All of these books (as well as Peter Alexander's excellent suggestion of Modern C++ Design) are available on O'Reilly's Safari service, which is a pretty cost-effective way of doing a lot of technical reading on the cheap and well worth checking out if you're considering going on a studying binge.
Lakos' Large Scale C++ Software Design is quite a good intermediate-advanced level book about C++ software architecture. It's a little out of date - predating widespread use of templates for example - but it is quite a good book on the subject.
Lakos worked for Mentor Graphics in the 1980s when first generation workstations were the technology du jour. This was an era when the difference in performance and memory footprint between C and C++ apps was regarded as significant. This 'old school' approach discusses efficient C++ systems architecture in some depth, which is a bit of a unique selling point for this book.
These are the best two books I have seen and read
Modern C++ Design by Andrei Alexandrescu is probably the most advanced C++ book out there. It's more about very advanced design patterns rather than building software.
I am learning Operating Systems, their different perspectives like different scheduling algorithms etc. My question is: Can I make my own OS as a final year project? Please suggest some good resources (i.e video training is appreciated) that helps me understand and mainly gives me the ability to DEVELOP at least a SMALL OS.
this book is for those who are going to start with OS , it tells u the functions and the programming side of OS to keep it interesting . Andrew Tanenbaum's "Operating Systems, Design & Implementation is a harder book to start with .
Is there any book/resource that one can refer to, to be able to write programs at kernel/system level.. I'm looking for a programming book that could serve as a guide to write kernel codes / system level programming etc.. I have Tannenbaum's Design and Implementation. It addresses theoretical aspects well .But a book that teaches programming in such topics would be helpful. I want to be capable of implementing thread library, scheduler et al ..
I would like to suggest both the books by Robert Love. I've read a bit of the first one and its excellent. The latter was recommended by a friend.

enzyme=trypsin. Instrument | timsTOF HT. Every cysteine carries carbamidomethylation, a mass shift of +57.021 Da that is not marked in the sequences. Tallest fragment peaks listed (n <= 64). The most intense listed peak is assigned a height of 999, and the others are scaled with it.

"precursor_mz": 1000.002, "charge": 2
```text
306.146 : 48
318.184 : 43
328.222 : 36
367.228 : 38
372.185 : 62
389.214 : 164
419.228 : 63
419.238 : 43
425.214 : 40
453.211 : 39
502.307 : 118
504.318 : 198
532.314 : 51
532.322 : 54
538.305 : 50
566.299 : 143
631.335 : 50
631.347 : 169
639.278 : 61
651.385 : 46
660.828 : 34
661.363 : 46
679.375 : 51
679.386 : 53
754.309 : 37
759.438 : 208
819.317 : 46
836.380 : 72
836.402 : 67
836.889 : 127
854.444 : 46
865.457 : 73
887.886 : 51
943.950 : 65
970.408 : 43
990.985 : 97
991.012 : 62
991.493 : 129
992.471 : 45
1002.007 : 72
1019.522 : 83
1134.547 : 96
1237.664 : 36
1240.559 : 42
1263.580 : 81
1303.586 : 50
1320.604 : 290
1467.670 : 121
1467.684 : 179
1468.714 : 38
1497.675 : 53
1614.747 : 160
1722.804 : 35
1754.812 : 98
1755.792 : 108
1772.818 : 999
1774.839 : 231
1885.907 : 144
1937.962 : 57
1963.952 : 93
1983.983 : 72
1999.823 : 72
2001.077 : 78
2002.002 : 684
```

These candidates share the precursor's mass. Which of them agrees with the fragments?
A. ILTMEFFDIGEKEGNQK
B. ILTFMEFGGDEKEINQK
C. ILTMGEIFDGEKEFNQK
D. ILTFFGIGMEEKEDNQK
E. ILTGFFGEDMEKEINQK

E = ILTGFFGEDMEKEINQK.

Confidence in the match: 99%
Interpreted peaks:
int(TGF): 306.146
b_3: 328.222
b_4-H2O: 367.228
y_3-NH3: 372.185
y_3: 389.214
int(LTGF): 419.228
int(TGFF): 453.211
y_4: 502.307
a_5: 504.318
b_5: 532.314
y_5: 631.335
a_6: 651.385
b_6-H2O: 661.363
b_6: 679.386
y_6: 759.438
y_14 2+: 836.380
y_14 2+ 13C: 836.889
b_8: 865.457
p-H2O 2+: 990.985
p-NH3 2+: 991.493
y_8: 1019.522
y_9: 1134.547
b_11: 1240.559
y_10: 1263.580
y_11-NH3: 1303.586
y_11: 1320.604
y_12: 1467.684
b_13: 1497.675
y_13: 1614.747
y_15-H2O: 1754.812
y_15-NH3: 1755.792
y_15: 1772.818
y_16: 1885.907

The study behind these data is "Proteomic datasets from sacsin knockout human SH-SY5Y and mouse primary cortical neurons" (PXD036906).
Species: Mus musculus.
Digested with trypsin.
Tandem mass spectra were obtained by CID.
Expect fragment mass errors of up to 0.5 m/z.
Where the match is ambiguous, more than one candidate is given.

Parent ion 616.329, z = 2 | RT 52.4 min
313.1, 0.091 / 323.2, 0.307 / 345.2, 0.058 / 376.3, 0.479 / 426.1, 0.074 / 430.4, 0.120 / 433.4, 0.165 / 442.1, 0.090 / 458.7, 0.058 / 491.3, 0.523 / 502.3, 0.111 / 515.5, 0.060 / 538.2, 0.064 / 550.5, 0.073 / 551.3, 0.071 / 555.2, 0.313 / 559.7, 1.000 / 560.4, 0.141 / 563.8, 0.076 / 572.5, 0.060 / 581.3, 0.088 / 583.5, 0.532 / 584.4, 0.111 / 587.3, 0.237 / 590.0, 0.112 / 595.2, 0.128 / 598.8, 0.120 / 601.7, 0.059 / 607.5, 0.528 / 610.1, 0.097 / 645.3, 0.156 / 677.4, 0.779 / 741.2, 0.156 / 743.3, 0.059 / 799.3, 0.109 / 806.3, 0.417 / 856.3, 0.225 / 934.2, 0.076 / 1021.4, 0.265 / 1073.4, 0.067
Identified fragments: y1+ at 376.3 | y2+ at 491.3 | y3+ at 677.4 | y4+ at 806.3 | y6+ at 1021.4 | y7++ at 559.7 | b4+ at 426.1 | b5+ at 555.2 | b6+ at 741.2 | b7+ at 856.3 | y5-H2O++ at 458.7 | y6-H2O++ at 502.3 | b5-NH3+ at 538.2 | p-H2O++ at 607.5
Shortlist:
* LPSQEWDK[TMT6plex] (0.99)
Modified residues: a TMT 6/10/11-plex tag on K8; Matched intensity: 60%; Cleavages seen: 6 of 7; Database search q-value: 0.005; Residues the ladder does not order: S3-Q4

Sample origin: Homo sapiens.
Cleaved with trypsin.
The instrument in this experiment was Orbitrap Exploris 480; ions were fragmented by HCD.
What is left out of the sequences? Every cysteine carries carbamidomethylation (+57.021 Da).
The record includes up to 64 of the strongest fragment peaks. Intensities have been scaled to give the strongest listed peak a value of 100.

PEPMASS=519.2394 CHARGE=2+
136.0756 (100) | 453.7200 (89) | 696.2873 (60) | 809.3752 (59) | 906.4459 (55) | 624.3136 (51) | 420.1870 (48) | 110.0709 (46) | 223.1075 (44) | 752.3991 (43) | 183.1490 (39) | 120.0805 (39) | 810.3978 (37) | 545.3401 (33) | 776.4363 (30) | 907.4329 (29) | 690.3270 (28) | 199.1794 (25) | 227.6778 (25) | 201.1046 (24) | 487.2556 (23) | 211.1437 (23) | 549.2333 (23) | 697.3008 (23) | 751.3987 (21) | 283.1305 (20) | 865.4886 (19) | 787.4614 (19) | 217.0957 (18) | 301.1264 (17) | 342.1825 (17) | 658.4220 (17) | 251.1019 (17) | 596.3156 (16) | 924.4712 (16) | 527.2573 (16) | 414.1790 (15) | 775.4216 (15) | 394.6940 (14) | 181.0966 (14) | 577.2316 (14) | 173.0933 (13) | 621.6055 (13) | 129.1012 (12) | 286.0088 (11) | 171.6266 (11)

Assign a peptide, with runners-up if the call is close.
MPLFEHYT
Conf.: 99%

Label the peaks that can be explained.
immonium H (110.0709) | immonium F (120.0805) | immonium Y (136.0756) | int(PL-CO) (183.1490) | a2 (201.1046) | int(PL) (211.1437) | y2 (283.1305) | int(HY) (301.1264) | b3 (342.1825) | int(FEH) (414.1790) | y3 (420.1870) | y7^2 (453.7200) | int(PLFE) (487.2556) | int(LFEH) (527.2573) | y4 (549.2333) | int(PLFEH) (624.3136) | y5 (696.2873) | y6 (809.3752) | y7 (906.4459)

I'm new to C programming and Linux at this time, still struggling my way through a whole lot of things. I'm trying understand whether or not there's any official documentation available for all C related structures and methods available for Linux. I'm aware that we have Linux man page for almost everything, however I'm unable to find any structure definition in there.
For eg. I wish to find out more about sockaddr_in and sockaddr structure. When I search google I come with up with a lots of result, including an MSDN documentation page describing this structure. However, I'm looking for something more official (something similar to MSDN) for linux specific C programming (structures, methods etc.). I'm unsure if any such documentation exist, or if I'm misunderstanding something. Please help me find it in case it exists.
Many Thanks in advance !
If you can buy books, here are some books that explain well mostly used structures in C. I would recommend you to start with The Linux Documentation Project so you can start with the basic structures:
The Linux Documentation Project's Programming using C-API
Richars Steven's book Unix Network Programming, Volume 1 The Sockets Networking API
Robert Love's Linux System Programming
Robert Love's Linux Kernel Development, 3rd Edition
Richard Stone's Beginning Linux Programming, 4th Edition
Michael Kerrisk The Linux Programming Interface
Except these books man pages, GNU libc can be read for more information.
I hope that helps. Cheers